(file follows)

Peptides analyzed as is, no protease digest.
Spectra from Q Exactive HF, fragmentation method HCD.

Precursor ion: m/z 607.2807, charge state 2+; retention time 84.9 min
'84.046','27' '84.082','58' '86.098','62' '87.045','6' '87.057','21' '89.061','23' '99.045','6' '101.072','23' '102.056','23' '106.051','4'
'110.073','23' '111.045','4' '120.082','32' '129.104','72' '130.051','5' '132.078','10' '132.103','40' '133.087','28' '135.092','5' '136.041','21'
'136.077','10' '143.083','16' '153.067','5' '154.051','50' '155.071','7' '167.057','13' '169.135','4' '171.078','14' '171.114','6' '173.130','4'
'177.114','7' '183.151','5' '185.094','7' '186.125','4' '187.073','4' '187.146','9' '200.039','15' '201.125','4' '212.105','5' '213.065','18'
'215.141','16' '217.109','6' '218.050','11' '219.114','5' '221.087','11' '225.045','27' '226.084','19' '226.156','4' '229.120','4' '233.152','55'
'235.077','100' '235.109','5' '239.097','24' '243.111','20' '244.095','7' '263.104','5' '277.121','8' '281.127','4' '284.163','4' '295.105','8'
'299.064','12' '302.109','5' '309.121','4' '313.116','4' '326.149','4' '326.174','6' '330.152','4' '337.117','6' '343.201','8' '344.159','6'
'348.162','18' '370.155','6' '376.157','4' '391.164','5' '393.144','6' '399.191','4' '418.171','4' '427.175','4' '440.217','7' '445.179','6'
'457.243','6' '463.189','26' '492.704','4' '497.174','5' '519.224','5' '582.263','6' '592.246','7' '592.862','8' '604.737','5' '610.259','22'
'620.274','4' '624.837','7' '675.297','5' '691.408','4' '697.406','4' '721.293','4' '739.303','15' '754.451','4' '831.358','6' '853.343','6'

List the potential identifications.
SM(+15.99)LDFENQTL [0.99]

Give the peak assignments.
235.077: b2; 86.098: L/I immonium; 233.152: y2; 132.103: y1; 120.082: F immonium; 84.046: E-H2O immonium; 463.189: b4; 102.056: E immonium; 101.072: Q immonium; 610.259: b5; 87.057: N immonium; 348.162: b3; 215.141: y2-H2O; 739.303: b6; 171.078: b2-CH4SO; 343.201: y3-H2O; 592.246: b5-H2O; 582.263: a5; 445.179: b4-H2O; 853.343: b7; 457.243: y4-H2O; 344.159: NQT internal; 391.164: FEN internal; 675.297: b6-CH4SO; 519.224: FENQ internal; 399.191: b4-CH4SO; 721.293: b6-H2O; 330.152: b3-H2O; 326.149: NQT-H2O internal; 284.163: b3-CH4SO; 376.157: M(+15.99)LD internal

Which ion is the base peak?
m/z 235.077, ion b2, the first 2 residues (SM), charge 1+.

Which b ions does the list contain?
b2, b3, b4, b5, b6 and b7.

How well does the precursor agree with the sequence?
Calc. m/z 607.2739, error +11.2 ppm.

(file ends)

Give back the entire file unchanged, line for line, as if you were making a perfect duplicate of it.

Peptides analyzed as is, no protease digest.
Spectra from Q Exactive HF, fragmentation method HCD.

Precursor ion: m/z 607.2807, charge state 2+; retention time 84.9 min
'84.046','27' '84.082','58' '86.098','62' '87.045','6' '87.057','21' '89.061','23' '99.045','6' '101.072','23' '102.056','23' '106.051','4'
'110.073','23' '111.045','4' '120.082','32' '129.104','72' '130.051','5' '132.078','10' '132.103','40' '133.087','28' '135.092','5' '136.041','21'
'136.077','10' '143.083','16' '153.067','5' '154.051','50' '155.071','7' '167.057','13' '169.135','4' '171.078','14' '171.114','6' '173.130','4'
'177.114','7' '183.151','5' '185.094','7' '186.125','4' '187.073','4' '187.146','9' '200.039','15' '201.125','4' '212.105','5' '213.065','18'
'215.141','16' '217.109','6' '218.050','11' '219.114','5' '221.087','11' '225.045','27' '226.084','19' '226.156','4' '229.120','4' '233.152','55'
'235.077','100' '235.109','5' '239.097','24' '243.111','20' '244.095','7' '263.104','5' '277.121','8' '281.127','4' '284.163','4' '295.105','8'
'299.064','12' '302.109','5' '309.121','4' '313.116','4' '326.149','4' '326.174','6' '330.152','4' '337.117','6' '343.201','8' '344.159','6'
'348.162','18' '370.155','6' '376.157','4' '391.164','5' '393.144','6' '399.191','4' '418.171','4' '427.175','4' '440.217','7' '445.179','6'
'457.243','6' '463.189','26' '492.704','4' '497.174','5' '519.224','5' '582.263','6' '592.246','7' '592.862','8' '604.737','5' '610.259','22'
'620.274','4' '624.837','7' '675.297','5' '691.408','4' '697.406','4' '721.293','4' '739.303','15' '754.451','4' '831.358','6' '853.343','6'

List the potential identifications.
SM(+15.99)LDFENQTL [0.99]

Give the peak assignments.
235.077: b2; 86.098: L/I immonium; 233.152: y2; 132.103: y1; 120.082: F immonium; 84.046: E-H2O immonium; 463.189: b4; 102.056: E immonium; 101.072: Q immonium; 610.259: b5; 87.057: N immonium; 348.162: b3; 215.141: y2-H2O; 739.303: b6; 171.078: b2-CH4SO; 343.201: y3-H2O; 592.246: b5-H2O; 582.263: a5; 445.179: b4-H2O; 853.343: b7; 457.243: y4-H2O; 344.159: NQT internal; 391.164: FEN internal; 675.297: b6-CH4SO; 519.224: FENQ internal; 399.191: b4-CH4SO; 721.293: b6-H2O; 330.152: b3-H2O; 326.149: NQT-H2O internal; 284.163: b3-CH4SO; 376.157: M(+15.99)LD internal

Which ion is the base peak?
m/z 235.077, ion b2, the first 2 residues (SM), charge 1+.

Which b ions does the list contain?
b2, b3, b4, b5, b6 and b7.

How well does the precursor agree with the sequence?
Calc. m/z 607.2739, error +11.2 ppm.